Lindy Williams, ’14
Picture this. You are placed in a dorm room with no window, no door and no way out. You have an endless fridge, a bathroom and shower and a sink with running water. Technically you have everything you need to survive. But even if you were born into this scene, you would know something was wrong. You would look at your legs, feel your muscles and strength of your body and recognize the restlessness caused by the confines of this room. Now stay there your entire life knowing you will never leave, only able to interact with a person who appears daily to make you perform elementary mind games, and honestly tell yourself you wouldn’t go crazy.
This is life in captivity for SeaWorld’s orcas.
The movie Blackfish by director Gabriela Cowperthwaite, was released in July of this year. It is an eye-opening account of the history of killer whales in captivity and SeaWorld’s involvement with them leading up to orca trainer, Dawn Brancheau’s death in 2010 at Sea World Orlando. Although criticized by SeaWorld for not giving adequate credit to it’s successful zoological institution, rescue and rehabilitation efforts and public awareness programs, Blackfish raises many legitimate questions about the danger and morality of keeping killer whales in captivity.
Killer whales, or orcas, are self-aware mammalsone of the few animals other than humans that are. They thrive on miles of travel in cold open ocean waters and live in family groups called pods. The social structure of the pod is matriarchal. Female offspring will never leave their mothers and males stay until adolescence when they search for mates in another pod.
Tilikum, a large male orca, is one of SeaWorld’s main moneymakers. He was captured in 1983 when he was two years old and since has become a star of their shows and breeding program. Also, in the last 12 years, Tilikum has killed three humans, the last being Brancheau.
The importance of Tilikum’sstory is a call to all involved to recognize the aggressive tendencies these whales can develop from the stress of living in captivity. Neurologist, Lori Marino commented during a CNN interview[DM1] , that orcas will not be sufficiently stimulated by doing tricks with hoola-hoops and balls in a tank. SeaWorld’s orcas are suffering from psychosis.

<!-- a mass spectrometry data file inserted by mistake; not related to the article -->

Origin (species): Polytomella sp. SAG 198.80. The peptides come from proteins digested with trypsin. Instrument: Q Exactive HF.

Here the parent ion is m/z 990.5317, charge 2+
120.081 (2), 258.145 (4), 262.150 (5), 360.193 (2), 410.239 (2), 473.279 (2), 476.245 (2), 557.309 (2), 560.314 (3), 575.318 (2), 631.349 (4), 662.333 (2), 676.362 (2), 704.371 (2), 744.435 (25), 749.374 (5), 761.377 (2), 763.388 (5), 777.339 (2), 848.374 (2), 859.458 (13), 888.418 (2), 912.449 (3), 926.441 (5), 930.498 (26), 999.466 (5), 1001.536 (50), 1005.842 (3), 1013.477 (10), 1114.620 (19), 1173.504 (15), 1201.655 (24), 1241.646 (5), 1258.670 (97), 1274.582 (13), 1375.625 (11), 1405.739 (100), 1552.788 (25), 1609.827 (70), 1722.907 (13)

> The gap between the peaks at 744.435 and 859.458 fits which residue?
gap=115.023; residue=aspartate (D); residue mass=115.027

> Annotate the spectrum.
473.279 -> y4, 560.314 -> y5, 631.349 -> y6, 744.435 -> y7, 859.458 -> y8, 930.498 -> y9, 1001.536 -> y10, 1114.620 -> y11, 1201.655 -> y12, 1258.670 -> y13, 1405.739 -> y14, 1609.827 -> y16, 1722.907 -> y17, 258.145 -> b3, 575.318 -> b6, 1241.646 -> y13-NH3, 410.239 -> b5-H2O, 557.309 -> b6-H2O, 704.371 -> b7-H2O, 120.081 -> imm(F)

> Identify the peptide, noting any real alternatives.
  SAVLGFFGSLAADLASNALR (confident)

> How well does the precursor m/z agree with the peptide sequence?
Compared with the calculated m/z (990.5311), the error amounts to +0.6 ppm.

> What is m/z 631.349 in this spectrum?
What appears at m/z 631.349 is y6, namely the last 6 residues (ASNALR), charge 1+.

So why are they still there? The answer is obvious. Profit over moral right. SeaWorld brings in over 1.5 billion dollars a year. Its supporters argue that SeaWorld educates and inspires, but is that what they really want to do? Their real goal is to keep paying customers coming to their amusement park shows.
These whales are miserable, psychotic, and dangerous. Want to raise awareness, SeaWorld? Shiftyour billion dollar industry towards whale watching outreach programs. Seeing orcas in the wild, THAT’s what will inspire kids. Inspire kids not to be trainers and continue the practice of captivity, but to become researchers and scientists instead. And inspire them to be advocates of conservation efforts that keep wildlife in the wild and respect animals as the dignity-deserving creatures they are.
As for the orcas currently in captivity? They simply do not have the skills to survive in the wild. Maybe the only solution is for a semi-release into a netted ocean bay where they can escape the treacheries of their tanks. Otherwise, as orca expert, Dr. Ingrid Visser would say, these captive performing orca’s retirements will only come with their death.
What’s important is that the conversation about orcas in captivity is growing. Parents are questioning whether exposing their kids to captive orcas at SeaWorld is really the right way to get them inspired about nature. As long as the conversation continues, Naomi Rose, marine biologist and animal advocate at the Humane Society of the US, would say that we’re on the right path to finally putting into play “what we’ve really learned from captivity… That it’s wrong.”